The Leafs have reportedly inquired about Vladislav Gavrikov, with Frank Seravalli noting that this is “a win or go home year for the entire front office.”
Vladislav Gavrikov has become the topic du jour lately, as Elliott Friedman noted Saturday during Hockey Night in Canada that the Toronto Maple Leafs were among the teams that reached out to the Blue Jackets about the shutdown defenseman.
“I think Edmonton and Toronto are among the teams that have looked at Gavrikov,” Friedman said. “What’s interesting here is that Columbus is allowing teams to talk to Gavrikov as they try to facilitate a trade for the free agent defenseman.”
There’s no doubt that the Leafs have been impressive both in terms of creating offense and limiting chances. Adding to their group of prolific scorers will neglect a back-end that has seen Morgan Reilly, TJ Brodie and Jack Muzzin all go down with serious injuries. The bulk of their defense is left by two kids in Rasmus Sandin and Timothy Liljegren, as well as 38-year-old Mark Giordano.
They’ve performed better than expected, but not upgrading that position heading into the playoffs won’t make much sense because it’s a win or home year for the entire front office.
The most interesting part of Seravalli’s note, of course, is that this is a win-or-go-home year for Toronto’s front office. The Leafs have failed to advance past the first round of the playoffs for six straight seasons, and it seems like there’s more pressure than ever for Kyle Dubas to put all his chips on the table so the team can make a deep playoff run. the spring
Since taking over as Toronto’s general manager in the spring of 2018, Dubas has never shied away from making in-season additions to the team, but he’s always maintained a big-picture approach rather than selling the farm for a single run.
The biggest pre-deadline move he made was back in January 2019, when the Leafs sent first-round picks to the LA Kings for prospects Sean Durzi and Jake Muzzin. Otherwise, it’s been deals that don’t involve big prospects, such as giving away two third-rounders for Zach Campbell, a first for Nick Foligno, and second and third rounders for Mark Giordano.
Since being shocked by the Blue Jackets in the first round of the 2019 playoffs, the Tampa Bay Lightning have been in constant sell-the-farm mode for years. They moved two first-round picks in 2020 for Blake Coleman and Barkley Goodrow, they traded a first- and third-round pick for David Savard in 2021, and they traded two first-round picks in 2022 for Nick Paul and three prospects for Brandon Hagel. The result was back-to-back-to-back Stanley Cup Final appearances and two championships.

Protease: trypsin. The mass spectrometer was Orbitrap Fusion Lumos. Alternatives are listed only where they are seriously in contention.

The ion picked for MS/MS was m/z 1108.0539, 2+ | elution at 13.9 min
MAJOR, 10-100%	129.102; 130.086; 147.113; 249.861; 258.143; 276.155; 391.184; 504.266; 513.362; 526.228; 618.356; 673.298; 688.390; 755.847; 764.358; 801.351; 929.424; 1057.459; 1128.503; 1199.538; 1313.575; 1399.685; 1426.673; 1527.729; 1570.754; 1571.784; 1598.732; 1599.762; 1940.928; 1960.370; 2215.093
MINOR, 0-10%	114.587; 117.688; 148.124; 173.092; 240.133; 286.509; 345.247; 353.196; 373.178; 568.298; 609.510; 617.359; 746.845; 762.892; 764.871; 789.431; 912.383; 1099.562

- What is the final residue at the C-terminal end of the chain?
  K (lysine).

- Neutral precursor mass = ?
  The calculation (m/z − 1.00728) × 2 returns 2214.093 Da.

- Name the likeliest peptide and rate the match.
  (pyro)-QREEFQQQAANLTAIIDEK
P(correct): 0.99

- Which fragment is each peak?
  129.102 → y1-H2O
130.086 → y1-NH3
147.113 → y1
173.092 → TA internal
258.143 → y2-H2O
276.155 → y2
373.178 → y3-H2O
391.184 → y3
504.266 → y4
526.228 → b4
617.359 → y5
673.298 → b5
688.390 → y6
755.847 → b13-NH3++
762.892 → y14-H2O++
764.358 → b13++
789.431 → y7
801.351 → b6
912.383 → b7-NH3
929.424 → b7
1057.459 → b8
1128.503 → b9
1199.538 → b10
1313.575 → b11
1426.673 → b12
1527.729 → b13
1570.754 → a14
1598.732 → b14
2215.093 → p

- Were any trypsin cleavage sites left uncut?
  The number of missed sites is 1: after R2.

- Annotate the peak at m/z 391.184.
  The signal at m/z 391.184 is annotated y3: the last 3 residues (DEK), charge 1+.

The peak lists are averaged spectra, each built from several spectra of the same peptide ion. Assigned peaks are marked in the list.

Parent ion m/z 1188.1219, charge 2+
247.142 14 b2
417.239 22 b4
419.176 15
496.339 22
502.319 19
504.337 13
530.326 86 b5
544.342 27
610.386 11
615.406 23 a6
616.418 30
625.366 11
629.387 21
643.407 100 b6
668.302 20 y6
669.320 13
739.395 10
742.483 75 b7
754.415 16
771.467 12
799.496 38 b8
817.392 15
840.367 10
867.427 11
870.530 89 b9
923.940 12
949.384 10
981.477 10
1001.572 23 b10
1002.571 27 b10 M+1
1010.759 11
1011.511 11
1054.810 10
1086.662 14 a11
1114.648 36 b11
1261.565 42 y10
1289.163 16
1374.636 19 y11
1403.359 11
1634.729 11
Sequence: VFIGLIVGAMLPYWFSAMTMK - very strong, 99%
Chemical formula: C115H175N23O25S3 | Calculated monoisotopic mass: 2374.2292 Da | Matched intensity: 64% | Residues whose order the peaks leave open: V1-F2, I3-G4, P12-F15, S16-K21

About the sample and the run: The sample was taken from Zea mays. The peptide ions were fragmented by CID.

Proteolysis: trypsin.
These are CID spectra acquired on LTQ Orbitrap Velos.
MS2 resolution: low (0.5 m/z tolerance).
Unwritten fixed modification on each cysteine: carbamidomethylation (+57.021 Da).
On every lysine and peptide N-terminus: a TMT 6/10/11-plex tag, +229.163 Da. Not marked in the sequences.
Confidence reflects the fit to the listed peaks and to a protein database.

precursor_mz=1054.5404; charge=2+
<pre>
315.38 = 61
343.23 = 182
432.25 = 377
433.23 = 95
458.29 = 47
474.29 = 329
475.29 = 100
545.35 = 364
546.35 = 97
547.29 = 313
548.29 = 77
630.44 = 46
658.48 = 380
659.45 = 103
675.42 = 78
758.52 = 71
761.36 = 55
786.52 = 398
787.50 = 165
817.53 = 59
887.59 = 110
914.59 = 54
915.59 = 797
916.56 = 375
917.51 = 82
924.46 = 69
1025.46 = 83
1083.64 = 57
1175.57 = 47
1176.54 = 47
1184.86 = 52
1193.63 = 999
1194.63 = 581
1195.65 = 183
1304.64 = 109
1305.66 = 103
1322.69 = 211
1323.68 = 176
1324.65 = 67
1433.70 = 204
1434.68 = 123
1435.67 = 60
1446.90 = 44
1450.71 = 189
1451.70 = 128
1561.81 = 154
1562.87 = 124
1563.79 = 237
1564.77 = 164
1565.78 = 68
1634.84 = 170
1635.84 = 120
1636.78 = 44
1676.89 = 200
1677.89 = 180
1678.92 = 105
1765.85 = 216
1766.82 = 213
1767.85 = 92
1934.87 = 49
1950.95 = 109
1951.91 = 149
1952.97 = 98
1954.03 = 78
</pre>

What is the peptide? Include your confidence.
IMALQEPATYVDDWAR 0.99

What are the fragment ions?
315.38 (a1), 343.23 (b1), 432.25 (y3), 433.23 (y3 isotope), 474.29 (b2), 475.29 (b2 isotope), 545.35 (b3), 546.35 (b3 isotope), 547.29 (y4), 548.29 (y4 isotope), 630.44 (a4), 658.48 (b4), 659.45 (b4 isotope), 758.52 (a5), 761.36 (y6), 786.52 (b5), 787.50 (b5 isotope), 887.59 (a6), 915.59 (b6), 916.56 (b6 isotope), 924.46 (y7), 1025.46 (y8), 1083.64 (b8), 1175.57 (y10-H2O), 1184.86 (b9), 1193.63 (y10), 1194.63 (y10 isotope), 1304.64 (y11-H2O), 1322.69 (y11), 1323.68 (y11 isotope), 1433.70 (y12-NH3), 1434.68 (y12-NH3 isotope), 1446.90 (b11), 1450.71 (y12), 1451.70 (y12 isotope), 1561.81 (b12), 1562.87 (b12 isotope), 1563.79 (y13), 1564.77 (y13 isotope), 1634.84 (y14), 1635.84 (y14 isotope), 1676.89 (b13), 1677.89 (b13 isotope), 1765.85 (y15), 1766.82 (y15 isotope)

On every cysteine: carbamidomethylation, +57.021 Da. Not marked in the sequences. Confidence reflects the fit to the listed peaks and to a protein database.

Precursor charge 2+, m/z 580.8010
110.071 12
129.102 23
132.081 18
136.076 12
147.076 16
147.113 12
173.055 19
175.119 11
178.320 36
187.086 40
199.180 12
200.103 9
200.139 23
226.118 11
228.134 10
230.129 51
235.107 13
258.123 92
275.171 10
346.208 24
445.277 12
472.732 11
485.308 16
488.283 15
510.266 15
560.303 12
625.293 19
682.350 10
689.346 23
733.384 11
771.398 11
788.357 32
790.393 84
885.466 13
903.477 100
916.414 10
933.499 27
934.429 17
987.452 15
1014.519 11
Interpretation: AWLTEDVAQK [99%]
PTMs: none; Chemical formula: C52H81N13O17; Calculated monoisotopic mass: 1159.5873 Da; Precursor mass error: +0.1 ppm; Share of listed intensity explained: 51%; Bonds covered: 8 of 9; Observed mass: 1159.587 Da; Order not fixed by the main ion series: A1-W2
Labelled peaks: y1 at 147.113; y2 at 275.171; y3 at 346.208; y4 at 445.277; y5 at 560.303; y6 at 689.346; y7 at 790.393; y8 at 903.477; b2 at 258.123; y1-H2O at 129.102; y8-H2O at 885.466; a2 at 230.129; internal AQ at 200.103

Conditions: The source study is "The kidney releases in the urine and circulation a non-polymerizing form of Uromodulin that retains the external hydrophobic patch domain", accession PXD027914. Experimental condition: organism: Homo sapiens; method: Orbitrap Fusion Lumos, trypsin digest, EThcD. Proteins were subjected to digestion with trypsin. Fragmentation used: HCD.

May 14, 2022; Toronto, Ontario, Can; Tampa Bay Lightning forward Nick Paul (20) celebrates after scoring a goal against the Toronto Maple Leafs during the second period of game seven of the first round of the 2022 Stanley Cup Playoffs at Scotiabank Arena. Mandatory Credit: Dan Hamilton-USA TODAY Sports
Despite the lack of playoff success, it’s not hard to see why Dubas has taken a conservative approach to his prospects. The Leafs’ blueline has been ravaged by injuries this season, and Rasmus Sandin and Timothy Liljegren, who cost the team $2.8 million, have both stepped up and played very well in bigger roles. Although injuries got in the way, the same logic applied to Nick Robertson, as Dubas prioritized having entry-level talent complement the team’s expensive core.
But if this is truly a win-or-go-home year for Dubas, getting value out of young players on cheap deals won’t be a priority in the coming years. We could very well see him making his biggest in-season moves thus far, especially considering he’s in an arms race with the spend-at-will Lightning ahead of an inevitable first-round matchup with them in the first round. This year’s first, next year’s first, and potentially Matt Nice, Topi Niemela, Fraser Minten and Robertson could all be on the table so the Leafs can finally get over the hump.
Seravalli noted in the aforementioned Daily Faceoff article that the Blue Jackets are hoping for the same return for Gavrikov that they got from Tampa for Savard a few years ago. Looking back on Tampa’s in-season trade, Savard was easily more regrettable, as he logged just 14:07 per night for them in the playoffs and walked in the off-season. In a similar situation, the Florida Panthers paid nearly the same price for Ben Chiarot last spring, and he was hardly a difference maker in their run that ended in the second round.
There’s nothing wrong with acquiring a shutdown defender to add depth to the blueline, and Gavrikov could be a useful player if he drops down the depth chart from his current top-pairing defenseman role in Columbus, but the Leafs should aim for a deal involving a first-round pick for more impact at any position. . A trade like the one the Edmonton Oilers made last spring, which saw them acquire Brett Kulak for a second-round pick and non-prospect William Lageson, would be a good template for adding depth to the defense.